This quasi-experimental, mixed methods study analyzes the effects of the flipped classroom on the variables of a critical thinking rubric used by a Christian liberal arts college and compares these results with those of the California Critical Thinking Skills Test (CCTST). Second, this dissertation examines the effects of the flipped classroom on seven sub-scales from the College and University Classroom Environment Inventory (CUCEI). Six professors agreed to include three different types of courses (two literature surveys, two Composition I courses, and two Theology III courses) that were matched based on course content. Experimental professors flipped at least 25% of their lessons during the study period (fall 2013). Out of 130 students, N = 97 agreed to participate; n = 97 (75.6%) were included for the critical thinking rubric, n = 62 (47.7%) were included at posttest for the CUCEI, and n = 8 (6.2%) were included at posttest for the CCTST. Of the critical thinking variables examined, Argues with reasons and evidence was significantly better (MANOVA, p < .001) in student papers from the flipped group (critical thinking rubric), and no significant differences were observed for the variables of the CCTST (p > .05). Regarding the classroom environment sub-scales, the flipped group had a better classroom environment than the controls on Innovation and Individualization (post-hoc pairwise comparisons, p < .001), whereas the control group-performed better than the flipped group on Personalization (p < .05). The sub-scale Task Orientation was similarly ideal for both groups. In conclusion, the flipped classroom model provides professors of humanities subjects more time in the classroom than traditional teaching to focus on written argumentation. Additionally, flipping the classroom engages students through an innovative, autonomous classroom environment.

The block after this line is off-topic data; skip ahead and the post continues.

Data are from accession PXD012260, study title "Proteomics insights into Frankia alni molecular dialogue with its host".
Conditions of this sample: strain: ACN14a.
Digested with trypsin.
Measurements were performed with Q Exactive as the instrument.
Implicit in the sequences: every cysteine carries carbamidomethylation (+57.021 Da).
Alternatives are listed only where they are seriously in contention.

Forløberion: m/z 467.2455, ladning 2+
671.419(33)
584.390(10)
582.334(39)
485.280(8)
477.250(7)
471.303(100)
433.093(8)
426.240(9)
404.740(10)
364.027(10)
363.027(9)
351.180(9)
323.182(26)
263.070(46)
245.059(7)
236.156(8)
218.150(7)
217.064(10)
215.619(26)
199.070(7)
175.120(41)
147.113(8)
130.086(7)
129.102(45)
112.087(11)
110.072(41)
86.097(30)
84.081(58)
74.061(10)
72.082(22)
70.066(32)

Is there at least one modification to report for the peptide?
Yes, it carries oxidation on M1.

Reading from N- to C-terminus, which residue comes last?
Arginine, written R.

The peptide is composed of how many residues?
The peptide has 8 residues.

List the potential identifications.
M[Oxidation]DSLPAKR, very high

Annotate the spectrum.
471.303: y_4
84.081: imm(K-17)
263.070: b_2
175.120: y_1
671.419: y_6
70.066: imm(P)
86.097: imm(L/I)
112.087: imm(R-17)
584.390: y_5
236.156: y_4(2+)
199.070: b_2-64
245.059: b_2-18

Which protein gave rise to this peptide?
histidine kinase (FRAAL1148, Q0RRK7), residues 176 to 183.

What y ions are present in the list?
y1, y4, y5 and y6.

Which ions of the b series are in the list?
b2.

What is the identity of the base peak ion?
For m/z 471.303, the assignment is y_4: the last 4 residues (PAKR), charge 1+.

|Adviser||Kenneth S. Coley|
|School||SOUTHEASTERN BAPTIST THEOLOGICAL SEMINARY|
|Subjects||Religious education; Educational technology; Higher education|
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